A gold-medal drink named after a French Olympic champion
Lucien Gaudin was an Olympic fencing champ during the 1920s (more history in the Notes).
His namesake drink has lively aroma, terrific flavor, and good looks. It makes a great predinner drink. Or a nice tipple while watching the Olympics later this summer.
Recipe: The Lucien Gaudin Cocktail
The Lucien Gaudin Cocktail isn’t well known today, but we’d like to change that. Because this drink is a delightful combo of gin, Cointreau, Campari, and dry vermouth.
Gin and Campari pair up most famously in the Negroni Cocktail. But the Lucien Gaudin has a more complex flavor: Cointreau adds a touch of sweetness, while dry vermouth infuses a floral note. And Campari contributes its characteristic bitterness.
This recipe takes about 5 minutes to prepare and serves 1.
- 1 ounce dry gin
- ½ ounce Cointreau
- ½ ounce Campari
- ½ ounce dry vermouth
- garnish of orange or lemon peel (optional)
- Place all ingredients (except garnish) in a mixing glass half filled with ice. Stir briskly until the contents are well chilled (about 30 seconds).
- Strain into a cocktail glass (preferably one that has been chilled). Garnish, if you wish, and serve.
- Why stir rather than shake? Because all the ingredients are clear. Shaking introduces tiny oxygen bubbles, which can cloud the drink. But we often shake anyway.
- This drink traditionally is served “up” in a cocktail glass. But it’s also good over ice in a rocks (Old-Fashioned) glass.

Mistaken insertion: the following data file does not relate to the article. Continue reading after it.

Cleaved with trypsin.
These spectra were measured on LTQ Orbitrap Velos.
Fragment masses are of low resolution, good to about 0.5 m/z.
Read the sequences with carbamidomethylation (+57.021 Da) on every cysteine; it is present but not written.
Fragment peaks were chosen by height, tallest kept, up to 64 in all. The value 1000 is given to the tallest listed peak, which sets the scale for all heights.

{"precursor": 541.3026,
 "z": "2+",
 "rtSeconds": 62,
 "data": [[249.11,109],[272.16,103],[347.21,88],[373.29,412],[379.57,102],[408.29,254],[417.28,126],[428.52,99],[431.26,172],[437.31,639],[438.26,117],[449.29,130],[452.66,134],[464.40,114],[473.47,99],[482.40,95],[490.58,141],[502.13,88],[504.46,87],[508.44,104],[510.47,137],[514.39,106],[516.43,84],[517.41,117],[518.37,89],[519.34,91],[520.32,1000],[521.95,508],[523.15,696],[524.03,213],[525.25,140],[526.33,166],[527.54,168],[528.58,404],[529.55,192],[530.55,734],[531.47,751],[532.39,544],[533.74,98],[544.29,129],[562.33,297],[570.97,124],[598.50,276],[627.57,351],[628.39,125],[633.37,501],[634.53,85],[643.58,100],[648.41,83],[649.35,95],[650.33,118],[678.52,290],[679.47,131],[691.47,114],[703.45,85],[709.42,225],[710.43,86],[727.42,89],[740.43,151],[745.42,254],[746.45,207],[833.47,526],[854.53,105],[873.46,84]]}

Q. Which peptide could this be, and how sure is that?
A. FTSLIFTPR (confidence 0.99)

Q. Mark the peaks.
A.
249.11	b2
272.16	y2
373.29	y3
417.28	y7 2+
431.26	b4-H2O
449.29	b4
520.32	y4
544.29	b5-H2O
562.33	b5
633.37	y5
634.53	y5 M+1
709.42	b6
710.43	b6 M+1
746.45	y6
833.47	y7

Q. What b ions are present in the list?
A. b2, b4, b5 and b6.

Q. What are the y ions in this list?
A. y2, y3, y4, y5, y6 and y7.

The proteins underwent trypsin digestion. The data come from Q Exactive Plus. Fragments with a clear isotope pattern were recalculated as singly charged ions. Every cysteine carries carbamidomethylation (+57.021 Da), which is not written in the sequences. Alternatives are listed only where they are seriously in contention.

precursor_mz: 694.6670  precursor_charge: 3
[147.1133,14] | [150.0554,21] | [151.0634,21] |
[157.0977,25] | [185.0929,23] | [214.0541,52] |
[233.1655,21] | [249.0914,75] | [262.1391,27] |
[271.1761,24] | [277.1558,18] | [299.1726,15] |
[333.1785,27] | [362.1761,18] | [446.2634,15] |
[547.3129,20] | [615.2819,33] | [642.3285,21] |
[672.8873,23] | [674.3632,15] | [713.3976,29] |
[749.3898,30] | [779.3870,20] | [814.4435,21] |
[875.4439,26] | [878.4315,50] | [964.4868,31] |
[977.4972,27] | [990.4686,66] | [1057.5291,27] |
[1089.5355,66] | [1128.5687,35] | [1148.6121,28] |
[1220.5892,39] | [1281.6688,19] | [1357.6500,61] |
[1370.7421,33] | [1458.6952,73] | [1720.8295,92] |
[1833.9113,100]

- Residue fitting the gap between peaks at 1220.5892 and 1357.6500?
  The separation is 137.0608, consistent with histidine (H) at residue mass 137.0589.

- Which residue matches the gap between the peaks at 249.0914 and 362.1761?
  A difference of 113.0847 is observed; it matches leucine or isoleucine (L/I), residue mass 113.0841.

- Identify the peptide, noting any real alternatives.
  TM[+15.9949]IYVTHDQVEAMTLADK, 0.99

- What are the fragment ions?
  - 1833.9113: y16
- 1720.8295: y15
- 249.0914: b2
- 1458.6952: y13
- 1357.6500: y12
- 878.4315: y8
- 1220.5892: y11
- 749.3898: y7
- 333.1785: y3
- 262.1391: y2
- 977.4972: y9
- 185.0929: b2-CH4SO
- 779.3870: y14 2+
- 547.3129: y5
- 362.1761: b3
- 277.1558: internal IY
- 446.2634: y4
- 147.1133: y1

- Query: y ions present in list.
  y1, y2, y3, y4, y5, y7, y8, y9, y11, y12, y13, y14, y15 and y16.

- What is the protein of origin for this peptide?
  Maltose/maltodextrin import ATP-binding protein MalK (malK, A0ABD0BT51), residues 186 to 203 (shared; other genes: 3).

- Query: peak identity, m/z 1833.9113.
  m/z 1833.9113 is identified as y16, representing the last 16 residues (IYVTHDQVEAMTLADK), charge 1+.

- The origins of this cocktail are obscure. But it’s widely accepted that the drink was created sometime during the Prohibition era, when Lucien Gaudin was at the height of his popularity. He competed in the 1920, 1924, and 1928 Olympics, winning 2 silver and 4 gold medals in total.
- Fencing is still an Olympic sport. If the Olympics occur as scheduled this summer (there is some doubt because of Covid), fencing will again be part of the games.
- There are actually three distinct disciplines within the sport of fencing: the foil, the épée, and the sabre. The names refer to the weapons used, which vary in shape and are employed differently (the foil and the épée are thrusting weapons, while the sabre is used for both thrusting and slashing).
- The term “fencing” derives from the Latin defensio (meaning defense or protection). William Shakespeare is credited with being the first English speaker to associate the word “fencing” with swordsmanship (in his play The Merry Wives of Windsor).
- With this post we launch our annual Summer Sippin’ and Snarfin’ Series. Throughout much of the year we post only one cocktail recipe a month. But during the summer, we serve up drinks every other week (sometimes more frequently). Why? Well, it’s hot, and we get thirsty. All the food recipes we feature during this time are summer appropriate, too. Enjoy!
“Délicieux,” said Mrs. Kitchen Riffs. “Gold medal worthy.”
“Yup,” I said. “No need to cross swords on this one.”
“So we can avoid the thrust and parry this time?” said Mrs K R.
“Unless I engage in some pun making,” I said. “But I wouldn’t want you to feint.”
“You might decide to fall on your sword after that one,” said Mrs K R.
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